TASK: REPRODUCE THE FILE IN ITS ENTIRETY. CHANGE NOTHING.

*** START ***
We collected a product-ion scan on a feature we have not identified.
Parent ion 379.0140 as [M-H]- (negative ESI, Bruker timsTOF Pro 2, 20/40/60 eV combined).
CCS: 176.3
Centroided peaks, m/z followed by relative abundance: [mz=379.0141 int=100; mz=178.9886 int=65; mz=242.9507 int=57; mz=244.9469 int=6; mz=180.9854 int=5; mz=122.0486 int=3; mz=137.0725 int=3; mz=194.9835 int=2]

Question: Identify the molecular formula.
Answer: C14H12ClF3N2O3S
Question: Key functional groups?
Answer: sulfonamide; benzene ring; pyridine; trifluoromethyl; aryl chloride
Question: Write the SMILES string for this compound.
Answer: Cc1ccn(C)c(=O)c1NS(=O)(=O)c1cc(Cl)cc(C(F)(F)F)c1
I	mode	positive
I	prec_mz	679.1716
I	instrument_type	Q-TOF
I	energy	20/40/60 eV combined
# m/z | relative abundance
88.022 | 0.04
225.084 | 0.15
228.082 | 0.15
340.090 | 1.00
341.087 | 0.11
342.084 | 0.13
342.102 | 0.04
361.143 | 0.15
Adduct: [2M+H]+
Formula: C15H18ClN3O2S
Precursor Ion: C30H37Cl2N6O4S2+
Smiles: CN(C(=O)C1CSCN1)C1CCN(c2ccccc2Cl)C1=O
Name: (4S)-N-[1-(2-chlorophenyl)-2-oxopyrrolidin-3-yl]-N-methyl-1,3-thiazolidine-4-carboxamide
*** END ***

We collected a product-ion scan on a feature we have not identified.
Parent ion 379.0140 as [M-H]- (negative ESI, Bruker timsTOF Pro 2, 20/40/60 eV combined).
CCS: 176.3
Centroided peaks, m/z followed by relative abundance: [mz=379.0141 int=100; mz=178.9886 int=65; mz=242.9507 int=57; mz=244.9469 int=6; mz=180.9854 int=5; mz=122.0486 int=3; mz=137.0725 int=3; mz=194.9835 int=2]

Question: Identify the molecular formula.
Answer: C14H12ClF3N2O3S
Question: Key functional groups?
Answer: sulfonamide; benzene ring; pyridine; trifluoromethyl; aryl chloride
Question: Write the SMILES string for this compound.
Answer: Cc1ccn(C)c(=O)c1NS(=O)(=O)c1cc(Cl)cc(C(F)(F)F)c1
I	mode	positive
I	prec_mz	679.1716
I	instrument_type	Q-TOF
I	energy	20/40/60 eV combined
# m/z | relative abundance
88.022 | 0.04
225.084 | 0.15
228.082 | 0.15
340.090 | 1.00
341.087 | 0.11
342.084 | 0.13
342.102 | 0.04
361.143 | 0.15
Adduct: [2M+H]+
Formula: C15H18ClN3O2S
Precursor Ion: C30H37Cl2N6O4S2+
Smiles: CN(C(=O)C1CSCN1)C1CCN(c2ccccc2Cl)C1=O
Name: (4S)-N-[1-(2-chlorophenyl)-2-oxopyrrolidin-3-yl]-N-methyl-1,3-thiazolidine-4-carboxamide